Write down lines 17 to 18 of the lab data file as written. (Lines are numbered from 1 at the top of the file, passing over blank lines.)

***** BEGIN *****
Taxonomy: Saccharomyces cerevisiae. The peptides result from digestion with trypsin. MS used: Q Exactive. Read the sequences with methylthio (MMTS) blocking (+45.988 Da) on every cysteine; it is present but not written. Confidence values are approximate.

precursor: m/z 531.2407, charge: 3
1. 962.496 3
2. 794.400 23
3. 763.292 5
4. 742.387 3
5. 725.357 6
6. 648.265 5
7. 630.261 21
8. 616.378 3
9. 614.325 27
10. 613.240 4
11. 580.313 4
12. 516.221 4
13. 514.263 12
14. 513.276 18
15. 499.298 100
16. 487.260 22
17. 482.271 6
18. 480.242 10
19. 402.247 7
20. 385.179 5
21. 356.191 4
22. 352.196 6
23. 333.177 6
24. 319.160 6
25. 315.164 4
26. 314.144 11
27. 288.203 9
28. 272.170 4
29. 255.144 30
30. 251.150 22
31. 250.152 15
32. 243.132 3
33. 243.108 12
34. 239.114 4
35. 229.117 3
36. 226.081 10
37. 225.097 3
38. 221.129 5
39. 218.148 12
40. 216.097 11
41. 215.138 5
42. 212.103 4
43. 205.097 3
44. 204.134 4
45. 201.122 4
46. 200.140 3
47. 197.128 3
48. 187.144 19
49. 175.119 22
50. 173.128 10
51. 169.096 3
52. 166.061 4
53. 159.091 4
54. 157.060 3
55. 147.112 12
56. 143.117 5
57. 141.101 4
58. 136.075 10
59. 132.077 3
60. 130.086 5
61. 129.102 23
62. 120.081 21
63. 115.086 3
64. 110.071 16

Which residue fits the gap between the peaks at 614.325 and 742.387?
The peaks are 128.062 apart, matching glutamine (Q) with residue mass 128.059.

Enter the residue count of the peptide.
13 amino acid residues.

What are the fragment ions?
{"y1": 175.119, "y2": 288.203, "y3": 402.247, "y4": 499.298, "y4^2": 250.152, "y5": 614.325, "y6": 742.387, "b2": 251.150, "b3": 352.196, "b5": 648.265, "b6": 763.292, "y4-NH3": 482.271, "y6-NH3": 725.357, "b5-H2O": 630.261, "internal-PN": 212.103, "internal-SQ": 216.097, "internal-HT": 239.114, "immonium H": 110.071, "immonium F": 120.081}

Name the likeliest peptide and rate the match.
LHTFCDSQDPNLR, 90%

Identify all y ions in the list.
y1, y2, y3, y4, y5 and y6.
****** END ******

15. 499.298 100
16. 487.260 22